Pixel perfect – the art of standing out and fitting in

Dynamic and futuristic, Kokaistudios transforms a 20-year old shopping mall into a modern lifestyle destination – breaking up the mall’s boxy silhouette in a surprising way

Designed by Kokaistudios

From the renovating architects/ interior designers: 

The Citic Square mall renovation in Shanghai, China brings a historic commercial corner up to date, with new architecture that complements its historic surroundings, opening new vistas and possibilities.

Pixels within pixels

Kokaistudios’ recently completed architectural renovation project of Citic Square shopping mall epitomises Shanghai’s inherent duality. 

With a futuristic aesthetic combining multimedia elements and some of today’s most sought-after brands, it sits seamlessly alongside one of the city’s best-preserved examples of traditional, historic lane housing. 

Located in Jingan district on main thoroughfare, the transformed building’s pixel-inspired facade and carefully selected materials break the traditional ‘box’ shape to blur the boundaries between city and mall, public and private.

Originally completed in 2000, the mall lacked several of the elements demanded by today’s lifestyle-led retail environment: flexible multimedia components; attractive outdoor spaces; and eye-catching interiors for high-profile, luxury F&B outlets. 

Before – the existing mall was boxy and
Before – the existing mall was boxy and uninviting.

Kokaistudios’ interior and exterior renovation not only brings the mall up to date in terms of a destination shopping-hospitality experience, it successfully reintegrates Citic Square into the fabric of Shanghai by opening up previously hidden vistas, and playing on scale to complement the mall’s layered urban context.

Pixels are central to Kokaistudios’ design approach. 

Their interpretation is both literal – such as with the mall’s transparent grid facade – as well as conceptual: whereby individual units that come together create a cohesive whole.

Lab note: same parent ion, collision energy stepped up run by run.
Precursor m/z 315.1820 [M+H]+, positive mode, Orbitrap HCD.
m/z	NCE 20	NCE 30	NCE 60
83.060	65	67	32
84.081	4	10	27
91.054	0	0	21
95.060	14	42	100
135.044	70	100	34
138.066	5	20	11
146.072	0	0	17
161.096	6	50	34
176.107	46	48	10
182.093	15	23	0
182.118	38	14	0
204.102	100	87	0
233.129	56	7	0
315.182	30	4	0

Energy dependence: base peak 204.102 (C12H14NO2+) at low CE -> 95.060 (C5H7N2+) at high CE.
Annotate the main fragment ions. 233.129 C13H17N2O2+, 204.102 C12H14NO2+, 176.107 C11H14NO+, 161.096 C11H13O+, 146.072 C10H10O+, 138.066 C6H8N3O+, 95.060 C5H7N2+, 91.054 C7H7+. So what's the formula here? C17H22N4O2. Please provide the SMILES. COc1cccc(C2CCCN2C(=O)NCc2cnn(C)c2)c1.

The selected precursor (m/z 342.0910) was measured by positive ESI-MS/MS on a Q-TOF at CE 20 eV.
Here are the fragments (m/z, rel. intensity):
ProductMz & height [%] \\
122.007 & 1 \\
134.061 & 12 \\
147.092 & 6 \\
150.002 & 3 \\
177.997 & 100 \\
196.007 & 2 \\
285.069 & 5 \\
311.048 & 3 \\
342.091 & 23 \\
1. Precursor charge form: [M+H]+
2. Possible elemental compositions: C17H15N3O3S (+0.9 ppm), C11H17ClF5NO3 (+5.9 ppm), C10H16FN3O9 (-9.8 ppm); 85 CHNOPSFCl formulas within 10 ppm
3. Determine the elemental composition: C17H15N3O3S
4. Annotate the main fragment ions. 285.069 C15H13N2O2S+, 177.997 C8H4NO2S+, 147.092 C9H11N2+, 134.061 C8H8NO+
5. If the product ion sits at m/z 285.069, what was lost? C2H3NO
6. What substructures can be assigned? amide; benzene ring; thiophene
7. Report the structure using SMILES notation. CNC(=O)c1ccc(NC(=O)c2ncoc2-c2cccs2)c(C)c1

High visibility

The pixels are most visible on the mall’s Nanjing Road frontage where an outdated glass and stone facade has been replaced by a series of large-sized rectangles and squares of varying dimensions and gradated opacities, each protruding from the building’s core volume to create the impression of floating. 

Effectively acting as individual shop windows, this ‘pixel’ approach allows tenants to customise their own displays. 

Because each cube juts out from the building, passing street traffic is subject to three-dimensional impressions of the storefront's exterior.

Despite their contemporary connotations, the ‘pixels’ connect the mall to its historic urban context. 

Directly opposite is one of the city’s best-preserved lòngtáng – typical of Shanghai, and dating from the early twentieth century, they are walled compounds of traditional lane housing, usually two- to three-storeys in height. 

Citic Square's pixels facade creates a scale in keeping with the older architecture opposite. 

The dialogue between old and new continues through the frontage’s materials of fully transparent glass panes, semi-opaque glass bricks, and Ultra High Performance Concrete (UHPC) panel.